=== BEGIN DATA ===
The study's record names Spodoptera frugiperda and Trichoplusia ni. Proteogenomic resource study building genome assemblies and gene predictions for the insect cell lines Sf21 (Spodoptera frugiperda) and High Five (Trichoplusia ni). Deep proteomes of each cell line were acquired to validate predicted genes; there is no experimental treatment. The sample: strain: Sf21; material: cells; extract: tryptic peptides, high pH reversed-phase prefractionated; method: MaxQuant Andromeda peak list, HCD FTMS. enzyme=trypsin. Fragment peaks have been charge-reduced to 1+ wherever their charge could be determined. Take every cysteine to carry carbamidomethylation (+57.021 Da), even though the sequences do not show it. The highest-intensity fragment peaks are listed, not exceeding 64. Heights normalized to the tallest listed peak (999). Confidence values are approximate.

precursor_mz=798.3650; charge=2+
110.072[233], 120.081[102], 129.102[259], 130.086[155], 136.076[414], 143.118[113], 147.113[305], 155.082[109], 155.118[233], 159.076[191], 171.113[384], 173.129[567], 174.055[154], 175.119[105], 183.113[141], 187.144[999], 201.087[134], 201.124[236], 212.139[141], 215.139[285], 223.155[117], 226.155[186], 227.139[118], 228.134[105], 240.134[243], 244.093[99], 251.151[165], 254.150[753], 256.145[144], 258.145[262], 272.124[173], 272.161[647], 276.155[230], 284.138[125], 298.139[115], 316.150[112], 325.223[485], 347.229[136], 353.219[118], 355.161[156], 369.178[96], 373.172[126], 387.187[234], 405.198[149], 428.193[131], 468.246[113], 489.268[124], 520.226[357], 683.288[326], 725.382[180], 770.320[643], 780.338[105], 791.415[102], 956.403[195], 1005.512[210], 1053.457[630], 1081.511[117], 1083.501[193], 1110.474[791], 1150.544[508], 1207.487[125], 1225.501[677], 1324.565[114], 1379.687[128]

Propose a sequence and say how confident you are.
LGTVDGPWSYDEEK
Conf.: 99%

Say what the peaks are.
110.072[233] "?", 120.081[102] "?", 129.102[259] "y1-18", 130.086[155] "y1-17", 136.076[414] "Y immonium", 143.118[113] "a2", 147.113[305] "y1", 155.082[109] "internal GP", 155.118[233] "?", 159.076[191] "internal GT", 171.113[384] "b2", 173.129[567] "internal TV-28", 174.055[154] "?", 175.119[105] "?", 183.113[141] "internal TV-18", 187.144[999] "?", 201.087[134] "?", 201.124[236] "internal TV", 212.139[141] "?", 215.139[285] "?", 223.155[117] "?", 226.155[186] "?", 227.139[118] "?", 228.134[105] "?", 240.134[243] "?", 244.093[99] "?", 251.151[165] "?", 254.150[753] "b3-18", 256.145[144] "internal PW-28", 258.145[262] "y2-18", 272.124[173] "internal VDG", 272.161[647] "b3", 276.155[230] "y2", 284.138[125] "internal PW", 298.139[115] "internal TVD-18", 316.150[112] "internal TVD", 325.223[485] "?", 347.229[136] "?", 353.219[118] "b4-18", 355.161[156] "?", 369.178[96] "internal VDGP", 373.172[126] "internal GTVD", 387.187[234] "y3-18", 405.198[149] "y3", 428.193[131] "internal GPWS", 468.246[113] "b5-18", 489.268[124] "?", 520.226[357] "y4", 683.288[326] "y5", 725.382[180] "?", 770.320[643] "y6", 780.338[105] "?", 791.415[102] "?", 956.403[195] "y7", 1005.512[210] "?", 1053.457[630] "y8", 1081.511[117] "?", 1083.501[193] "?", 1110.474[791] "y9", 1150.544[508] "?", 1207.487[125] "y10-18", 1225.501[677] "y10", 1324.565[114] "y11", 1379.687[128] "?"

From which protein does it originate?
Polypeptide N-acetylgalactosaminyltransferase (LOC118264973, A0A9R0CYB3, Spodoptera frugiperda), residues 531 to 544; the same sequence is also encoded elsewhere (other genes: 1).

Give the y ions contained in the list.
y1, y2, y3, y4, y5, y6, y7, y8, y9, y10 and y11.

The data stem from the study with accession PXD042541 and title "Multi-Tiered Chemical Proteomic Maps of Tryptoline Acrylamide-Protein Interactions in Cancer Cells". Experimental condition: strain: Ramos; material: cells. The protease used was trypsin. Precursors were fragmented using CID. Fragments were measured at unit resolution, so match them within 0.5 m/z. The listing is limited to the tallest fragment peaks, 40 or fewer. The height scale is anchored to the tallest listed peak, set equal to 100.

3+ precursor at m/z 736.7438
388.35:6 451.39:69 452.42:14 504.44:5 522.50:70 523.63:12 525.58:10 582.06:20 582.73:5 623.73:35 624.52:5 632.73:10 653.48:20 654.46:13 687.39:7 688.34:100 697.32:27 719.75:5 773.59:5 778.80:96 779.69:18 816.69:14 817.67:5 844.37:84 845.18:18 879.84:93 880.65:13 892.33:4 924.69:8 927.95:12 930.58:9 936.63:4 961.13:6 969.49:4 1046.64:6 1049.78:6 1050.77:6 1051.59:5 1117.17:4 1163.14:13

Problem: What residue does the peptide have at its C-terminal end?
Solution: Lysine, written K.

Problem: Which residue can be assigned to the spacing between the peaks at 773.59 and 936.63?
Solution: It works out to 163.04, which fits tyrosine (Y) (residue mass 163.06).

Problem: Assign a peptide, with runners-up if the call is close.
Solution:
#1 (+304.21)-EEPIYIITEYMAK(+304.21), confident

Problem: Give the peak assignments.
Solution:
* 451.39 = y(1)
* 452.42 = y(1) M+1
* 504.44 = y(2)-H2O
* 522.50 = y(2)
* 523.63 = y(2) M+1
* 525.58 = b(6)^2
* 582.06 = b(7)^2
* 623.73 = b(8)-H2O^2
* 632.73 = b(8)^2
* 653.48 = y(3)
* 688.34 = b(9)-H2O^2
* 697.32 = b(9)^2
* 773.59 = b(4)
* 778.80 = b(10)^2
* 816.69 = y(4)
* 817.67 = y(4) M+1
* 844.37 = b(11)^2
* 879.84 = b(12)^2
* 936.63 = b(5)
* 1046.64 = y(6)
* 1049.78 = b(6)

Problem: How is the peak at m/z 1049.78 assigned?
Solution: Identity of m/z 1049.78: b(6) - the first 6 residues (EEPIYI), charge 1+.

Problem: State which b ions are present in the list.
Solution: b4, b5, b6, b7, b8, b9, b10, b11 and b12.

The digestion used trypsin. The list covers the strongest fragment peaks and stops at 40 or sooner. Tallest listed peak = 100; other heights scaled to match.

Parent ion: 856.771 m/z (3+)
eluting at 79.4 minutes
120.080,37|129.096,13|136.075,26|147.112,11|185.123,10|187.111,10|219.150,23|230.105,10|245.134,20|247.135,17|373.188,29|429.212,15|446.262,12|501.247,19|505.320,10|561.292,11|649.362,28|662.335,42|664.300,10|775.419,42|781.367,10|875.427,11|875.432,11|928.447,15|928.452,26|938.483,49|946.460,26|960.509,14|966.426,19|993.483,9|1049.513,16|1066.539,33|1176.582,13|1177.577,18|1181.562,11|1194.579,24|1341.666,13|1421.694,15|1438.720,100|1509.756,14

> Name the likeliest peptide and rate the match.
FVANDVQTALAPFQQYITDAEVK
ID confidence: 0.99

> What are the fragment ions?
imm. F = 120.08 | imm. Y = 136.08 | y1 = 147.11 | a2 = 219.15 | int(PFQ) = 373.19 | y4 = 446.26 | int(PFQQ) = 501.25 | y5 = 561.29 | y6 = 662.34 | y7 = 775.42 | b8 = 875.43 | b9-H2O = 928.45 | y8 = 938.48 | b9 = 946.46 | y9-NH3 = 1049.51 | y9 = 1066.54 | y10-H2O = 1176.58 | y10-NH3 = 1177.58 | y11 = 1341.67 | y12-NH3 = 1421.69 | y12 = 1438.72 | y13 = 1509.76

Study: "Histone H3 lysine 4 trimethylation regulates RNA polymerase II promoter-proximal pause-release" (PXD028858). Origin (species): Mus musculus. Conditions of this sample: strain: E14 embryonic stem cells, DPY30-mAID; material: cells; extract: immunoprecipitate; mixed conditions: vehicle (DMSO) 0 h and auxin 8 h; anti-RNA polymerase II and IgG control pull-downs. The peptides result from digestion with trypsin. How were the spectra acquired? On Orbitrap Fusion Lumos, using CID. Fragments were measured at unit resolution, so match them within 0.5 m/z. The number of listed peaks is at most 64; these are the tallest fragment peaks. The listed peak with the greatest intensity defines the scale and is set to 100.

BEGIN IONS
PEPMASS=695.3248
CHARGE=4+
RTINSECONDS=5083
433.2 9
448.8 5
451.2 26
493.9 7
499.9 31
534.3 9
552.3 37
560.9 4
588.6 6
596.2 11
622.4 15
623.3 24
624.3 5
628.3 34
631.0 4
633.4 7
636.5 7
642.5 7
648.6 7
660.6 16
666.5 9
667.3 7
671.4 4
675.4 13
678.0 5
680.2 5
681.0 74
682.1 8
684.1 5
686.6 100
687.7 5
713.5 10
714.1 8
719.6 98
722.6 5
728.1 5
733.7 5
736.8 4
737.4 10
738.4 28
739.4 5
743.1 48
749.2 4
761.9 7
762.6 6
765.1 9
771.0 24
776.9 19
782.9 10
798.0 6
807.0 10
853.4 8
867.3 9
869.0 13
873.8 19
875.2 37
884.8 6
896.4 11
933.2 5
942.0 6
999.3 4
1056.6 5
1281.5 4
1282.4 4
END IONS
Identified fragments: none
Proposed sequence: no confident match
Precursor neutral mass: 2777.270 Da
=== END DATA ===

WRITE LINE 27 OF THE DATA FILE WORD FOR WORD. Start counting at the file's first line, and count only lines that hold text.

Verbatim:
* 504.44 = y(2)-H2O